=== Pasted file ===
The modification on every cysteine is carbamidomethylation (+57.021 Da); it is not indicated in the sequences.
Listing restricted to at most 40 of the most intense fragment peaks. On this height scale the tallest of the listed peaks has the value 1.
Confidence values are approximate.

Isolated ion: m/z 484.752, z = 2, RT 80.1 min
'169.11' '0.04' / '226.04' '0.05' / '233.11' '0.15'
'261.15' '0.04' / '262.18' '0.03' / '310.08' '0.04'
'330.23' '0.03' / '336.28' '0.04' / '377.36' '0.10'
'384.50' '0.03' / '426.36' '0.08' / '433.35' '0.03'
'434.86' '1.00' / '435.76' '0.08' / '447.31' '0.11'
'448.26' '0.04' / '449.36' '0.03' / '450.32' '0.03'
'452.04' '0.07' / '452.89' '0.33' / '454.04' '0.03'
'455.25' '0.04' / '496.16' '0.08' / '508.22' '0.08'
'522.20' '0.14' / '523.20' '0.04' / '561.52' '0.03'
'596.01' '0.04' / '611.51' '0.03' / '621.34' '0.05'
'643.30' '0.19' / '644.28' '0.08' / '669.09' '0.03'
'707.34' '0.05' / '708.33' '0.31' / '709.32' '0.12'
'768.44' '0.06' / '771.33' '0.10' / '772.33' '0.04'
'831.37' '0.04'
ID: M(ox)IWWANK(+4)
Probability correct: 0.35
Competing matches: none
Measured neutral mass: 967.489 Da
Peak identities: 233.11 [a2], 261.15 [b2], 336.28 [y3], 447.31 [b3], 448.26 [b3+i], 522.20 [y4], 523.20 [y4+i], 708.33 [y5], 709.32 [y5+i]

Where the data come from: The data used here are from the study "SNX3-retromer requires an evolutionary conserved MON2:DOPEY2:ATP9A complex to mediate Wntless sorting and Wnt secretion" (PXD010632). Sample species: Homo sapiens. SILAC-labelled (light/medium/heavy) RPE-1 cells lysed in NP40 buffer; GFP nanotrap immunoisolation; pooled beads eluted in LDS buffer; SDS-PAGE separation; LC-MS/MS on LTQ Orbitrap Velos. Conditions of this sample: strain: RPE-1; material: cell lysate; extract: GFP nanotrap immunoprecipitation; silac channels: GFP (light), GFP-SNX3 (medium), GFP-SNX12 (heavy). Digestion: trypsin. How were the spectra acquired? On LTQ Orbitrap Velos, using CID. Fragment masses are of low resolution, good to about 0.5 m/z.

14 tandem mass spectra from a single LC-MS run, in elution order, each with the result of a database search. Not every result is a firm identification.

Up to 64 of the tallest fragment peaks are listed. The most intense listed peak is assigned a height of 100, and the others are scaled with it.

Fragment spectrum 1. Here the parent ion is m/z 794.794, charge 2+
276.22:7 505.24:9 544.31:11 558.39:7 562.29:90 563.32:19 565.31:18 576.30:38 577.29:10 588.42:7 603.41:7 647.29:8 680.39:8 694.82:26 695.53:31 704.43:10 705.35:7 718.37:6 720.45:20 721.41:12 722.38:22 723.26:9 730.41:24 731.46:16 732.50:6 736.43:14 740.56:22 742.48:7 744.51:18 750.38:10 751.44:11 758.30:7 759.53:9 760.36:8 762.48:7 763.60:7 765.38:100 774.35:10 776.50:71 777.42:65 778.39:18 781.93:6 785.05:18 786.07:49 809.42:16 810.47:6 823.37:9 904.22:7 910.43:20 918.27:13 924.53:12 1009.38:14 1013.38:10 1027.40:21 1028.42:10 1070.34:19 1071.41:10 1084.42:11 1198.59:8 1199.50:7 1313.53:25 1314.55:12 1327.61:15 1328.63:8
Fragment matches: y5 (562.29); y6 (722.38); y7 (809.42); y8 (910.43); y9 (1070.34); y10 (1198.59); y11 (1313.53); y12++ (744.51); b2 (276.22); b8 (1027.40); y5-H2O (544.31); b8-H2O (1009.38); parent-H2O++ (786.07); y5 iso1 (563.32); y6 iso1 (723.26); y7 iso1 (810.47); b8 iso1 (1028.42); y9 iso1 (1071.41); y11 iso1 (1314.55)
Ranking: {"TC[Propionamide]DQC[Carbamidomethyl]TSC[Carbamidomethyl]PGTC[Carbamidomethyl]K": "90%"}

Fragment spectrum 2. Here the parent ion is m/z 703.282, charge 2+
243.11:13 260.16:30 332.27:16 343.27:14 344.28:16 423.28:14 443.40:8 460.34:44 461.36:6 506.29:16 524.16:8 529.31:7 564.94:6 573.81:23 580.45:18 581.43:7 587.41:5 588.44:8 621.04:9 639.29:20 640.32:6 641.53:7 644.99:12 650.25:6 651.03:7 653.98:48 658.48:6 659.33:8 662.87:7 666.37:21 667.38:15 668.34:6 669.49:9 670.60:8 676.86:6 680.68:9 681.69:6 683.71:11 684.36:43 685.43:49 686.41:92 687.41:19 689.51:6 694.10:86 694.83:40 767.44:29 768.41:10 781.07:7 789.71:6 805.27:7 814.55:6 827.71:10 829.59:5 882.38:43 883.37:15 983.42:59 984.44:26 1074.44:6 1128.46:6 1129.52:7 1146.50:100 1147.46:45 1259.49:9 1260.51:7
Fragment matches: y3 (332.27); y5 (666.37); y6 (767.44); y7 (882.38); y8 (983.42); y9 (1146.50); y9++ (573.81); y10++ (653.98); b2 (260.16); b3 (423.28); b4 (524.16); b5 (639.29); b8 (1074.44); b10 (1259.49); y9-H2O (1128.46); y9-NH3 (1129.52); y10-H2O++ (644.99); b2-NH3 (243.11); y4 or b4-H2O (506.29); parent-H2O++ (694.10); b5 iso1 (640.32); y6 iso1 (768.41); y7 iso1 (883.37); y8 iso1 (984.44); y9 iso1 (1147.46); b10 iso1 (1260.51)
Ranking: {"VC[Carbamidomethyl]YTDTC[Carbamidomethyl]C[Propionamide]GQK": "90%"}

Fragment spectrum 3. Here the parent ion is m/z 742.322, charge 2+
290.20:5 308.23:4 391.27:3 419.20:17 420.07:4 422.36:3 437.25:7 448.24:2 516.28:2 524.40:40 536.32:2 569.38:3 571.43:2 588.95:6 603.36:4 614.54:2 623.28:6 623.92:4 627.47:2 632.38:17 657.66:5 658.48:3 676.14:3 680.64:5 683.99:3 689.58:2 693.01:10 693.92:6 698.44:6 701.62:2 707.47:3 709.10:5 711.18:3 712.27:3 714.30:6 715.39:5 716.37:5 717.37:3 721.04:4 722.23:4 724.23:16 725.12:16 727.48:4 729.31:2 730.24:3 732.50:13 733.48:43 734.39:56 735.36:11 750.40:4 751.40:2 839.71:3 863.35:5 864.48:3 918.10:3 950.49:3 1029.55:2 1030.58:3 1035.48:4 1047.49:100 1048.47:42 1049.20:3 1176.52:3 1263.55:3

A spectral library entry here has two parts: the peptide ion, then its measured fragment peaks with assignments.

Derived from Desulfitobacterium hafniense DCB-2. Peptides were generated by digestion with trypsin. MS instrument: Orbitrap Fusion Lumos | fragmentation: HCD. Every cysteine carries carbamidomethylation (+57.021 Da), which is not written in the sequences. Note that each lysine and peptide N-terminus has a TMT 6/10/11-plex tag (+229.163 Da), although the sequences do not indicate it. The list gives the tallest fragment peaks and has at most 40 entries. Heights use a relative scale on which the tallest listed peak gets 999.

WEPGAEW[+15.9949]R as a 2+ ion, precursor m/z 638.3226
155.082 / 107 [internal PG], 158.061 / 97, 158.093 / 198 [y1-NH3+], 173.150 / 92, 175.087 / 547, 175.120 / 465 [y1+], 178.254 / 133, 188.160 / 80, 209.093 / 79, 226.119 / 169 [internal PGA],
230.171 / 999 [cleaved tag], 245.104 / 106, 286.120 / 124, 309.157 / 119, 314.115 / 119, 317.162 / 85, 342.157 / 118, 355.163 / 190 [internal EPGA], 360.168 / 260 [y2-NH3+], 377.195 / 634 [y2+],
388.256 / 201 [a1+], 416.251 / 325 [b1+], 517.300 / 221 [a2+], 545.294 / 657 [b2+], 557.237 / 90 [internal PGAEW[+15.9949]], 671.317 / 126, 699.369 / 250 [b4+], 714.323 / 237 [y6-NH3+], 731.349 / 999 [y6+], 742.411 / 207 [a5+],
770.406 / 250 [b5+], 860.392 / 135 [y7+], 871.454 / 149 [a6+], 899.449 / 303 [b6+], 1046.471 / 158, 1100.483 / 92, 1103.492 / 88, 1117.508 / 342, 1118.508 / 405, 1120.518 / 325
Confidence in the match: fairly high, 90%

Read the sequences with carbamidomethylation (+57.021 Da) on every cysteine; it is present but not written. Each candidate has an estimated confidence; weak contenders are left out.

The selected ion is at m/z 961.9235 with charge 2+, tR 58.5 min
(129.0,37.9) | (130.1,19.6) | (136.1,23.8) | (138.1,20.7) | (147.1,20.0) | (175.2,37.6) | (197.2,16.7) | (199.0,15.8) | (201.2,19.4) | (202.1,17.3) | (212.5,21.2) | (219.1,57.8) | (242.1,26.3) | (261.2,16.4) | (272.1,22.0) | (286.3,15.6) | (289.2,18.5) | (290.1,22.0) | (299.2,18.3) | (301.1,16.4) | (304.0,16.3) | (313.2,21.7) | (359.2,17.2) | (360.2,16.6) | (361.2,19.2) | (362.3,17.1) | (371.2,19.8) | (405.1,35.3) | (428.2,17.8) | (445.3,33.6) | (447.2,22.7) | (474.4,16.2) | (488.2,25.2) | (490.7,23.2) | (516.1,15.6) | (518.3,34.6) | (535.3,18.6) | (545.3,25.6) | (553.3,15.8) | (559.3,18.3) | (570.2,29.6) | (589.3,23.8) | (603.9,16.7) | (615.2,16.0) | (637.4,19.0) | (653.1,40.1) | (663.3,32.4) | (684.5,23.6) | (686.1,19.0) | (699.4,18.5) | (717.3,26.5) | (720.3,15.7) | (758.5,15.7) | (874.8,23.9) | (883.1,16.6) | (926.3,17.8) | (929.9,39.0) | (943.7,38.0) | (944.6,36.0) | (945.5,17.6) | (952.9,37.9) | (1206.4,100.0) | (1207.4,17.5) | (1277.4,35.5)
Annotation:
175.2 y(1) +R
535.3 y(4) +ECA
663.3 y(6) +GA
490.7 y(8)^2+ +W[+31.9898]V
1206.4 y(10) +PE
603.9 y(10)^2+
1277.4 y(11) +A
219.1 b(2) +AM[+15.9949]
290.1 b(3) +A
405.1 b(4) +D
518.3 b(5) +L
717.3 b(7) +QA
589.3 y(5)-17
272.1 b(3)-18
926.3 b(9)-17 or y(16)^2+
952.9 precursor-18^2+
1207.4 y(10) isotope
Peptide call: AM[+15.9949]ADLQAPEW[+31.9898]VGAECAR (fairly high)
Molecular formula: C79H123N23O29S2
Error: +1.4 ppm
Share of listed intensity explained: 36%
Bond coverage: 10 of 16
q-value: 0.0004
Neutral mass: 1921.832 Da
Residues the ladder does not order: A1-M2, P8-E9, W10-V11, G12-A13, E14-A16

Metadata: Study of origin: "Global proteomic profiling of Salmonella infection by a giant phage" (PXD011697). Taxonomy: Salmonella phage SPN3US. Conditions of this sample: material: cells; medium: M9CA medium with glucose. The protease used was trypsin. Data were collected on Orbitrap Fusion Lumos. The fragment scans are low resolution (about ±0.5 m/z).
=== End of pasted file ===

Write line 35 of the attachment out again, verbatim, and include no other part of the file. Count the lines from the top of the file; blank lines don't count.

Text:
Fragment spectrum 3. Here the parent ion is m/z 742.322, charge 2+